If your are reading blogs related to PLM, I am sure you have seen a blog post from Stephen Porter (Zero Wait State), for example: The PLM state the walking dead – PLM projects that never end.
Like Stephen, I am often triggered by an inspiring book, a touching movie or a particular song combined with my PLM-twisted brain I relate the content to PLM (there is no official name for this abnormality yet).
When driving home last week, I was listening to Phil Collins – In the air tonight
As I was just coming back from a discussion around PLM tools, BOMs and possible PLM expansion strategies in a company with customers and resellers, my twisted brain was thinking about two PLM related topics that were in the air tonight (at least for me).
Granularity vs. Integration: Suites vs. Best-in-class PLM
You must have noticed it, and if not, now you are aware: Jim Brown and Chad Jackson started a PLM duel discussion platform at Engineering.com to bring PLM related topics to the table: TECH4PD. Watch them argue and I hope with your feedback and the feedback of the PLM community, it will help us to make up your mind.
The topic they discussed in their first session was about two different approaches you can have for PLM. Either start from a best in class PLM platform or build your PLM support by using dedicated applications and integrate them.
This is to my opinion one of the fundamental PLM topics to discuss. And if I would have to vote (as Jim and Chad ask you to do so), I would first vote for Chad (integration of software) and after a second thought, vote for Jim (best in class PLM). So see my problem.
If I relate the discussion to my experiences with different companies, I realized that probably both answers are correct. In case you are an OEM you likely would benefit from a best in class PLM platform, as PLM systems aim to cover and integrate all data through the product lifecycle in a single system, single data model, etc.. So a good PLM platform would have the lowest cost of ownership in the long term. OEMs are by definition not the smallest companies and in general have the highest need for global coverage.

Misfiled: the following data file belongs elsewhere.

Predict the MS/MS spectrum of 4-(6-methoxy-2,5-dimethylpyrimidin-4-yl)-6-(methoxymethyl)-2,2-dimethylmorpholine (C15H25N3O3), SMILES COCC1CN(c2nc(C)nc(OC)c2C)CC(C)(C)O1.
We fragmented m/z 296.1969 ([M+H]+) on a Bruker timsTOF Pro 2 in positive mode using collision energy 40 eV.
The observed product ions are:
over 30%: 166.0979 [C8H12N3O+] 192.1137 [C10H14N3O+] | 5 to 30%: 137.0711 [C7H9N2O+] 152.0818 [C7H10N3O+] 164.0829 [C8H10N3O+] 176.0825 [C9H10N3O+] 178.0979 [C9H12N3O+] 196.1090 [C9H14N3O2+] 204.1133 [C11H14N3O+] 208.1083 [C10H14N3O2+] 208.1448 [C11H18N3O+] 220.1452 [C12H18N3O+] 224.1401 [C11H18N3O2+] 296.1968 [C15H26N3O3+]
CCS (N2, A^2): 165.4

But not every company is an OEM. Many mid-market companies are specific suppliers,serving different OEMs and although they also develop products, it is in a different context of market delivery. There is a need to be flexible, as their products used by OEMs might become obsolete in the near term, they need to be more flexible, reactive. and the best in class companies innovate and are proactive. For that reason they do want to invest in a best in class PLM system, which somehow brings some rigidness , but keep on optimizing these areas where improvement is needed in their organization, instead of changing the organization.
I believe this question will remain in the air until we get a clear split between these two types of PLM. There is a trend splitting classic PLM (OEM oriented) and new upcoming PLM solutions. Till that time, we will be confused by the two approaches. It is a typical PLM disease and the reason you do not experience the same discussion for ERP is obvious. ERP is much more a linear process that both for the OEMs and mid-market companies is aiming to manufacture products or goods at a single location. The differentiation is in global manufacturing. Where do you manufacture your products ? Here the OEMs might have a bigger challenge. Global manufacturing is a PLM challenge too, which is in the air.
Where is the MBOM ?
This is the topic most visited in my blog and I am preparing a session with the MBOM as theme combined with PLM for the upcoming PLM Innovation US conference end of October in Atlanta. I am not going to disclose all the content here, but I will give you some thoughts that are in the air.
Companies historically manage their BOM in ERP, but as a result of globalization they now need to manage their manufacturing BOM at different locations. But each location has its own ERP and a local (M)BOM. What to do ?
This is in the air:
I hope you will participate in both discussions that are the air, either by commenting to this blog, through Tech4PD, your blog (Oleg ? ;-) ) or your participation at PLM Innovation US.
Looking forward to discuss with you about what you believe is in the air tonight.
Conclusion (as usual): It is a busy time – we are heading towards the end of the year, which for some reason is a deadline for many companies. So no long thought processes this time, just what is in the air.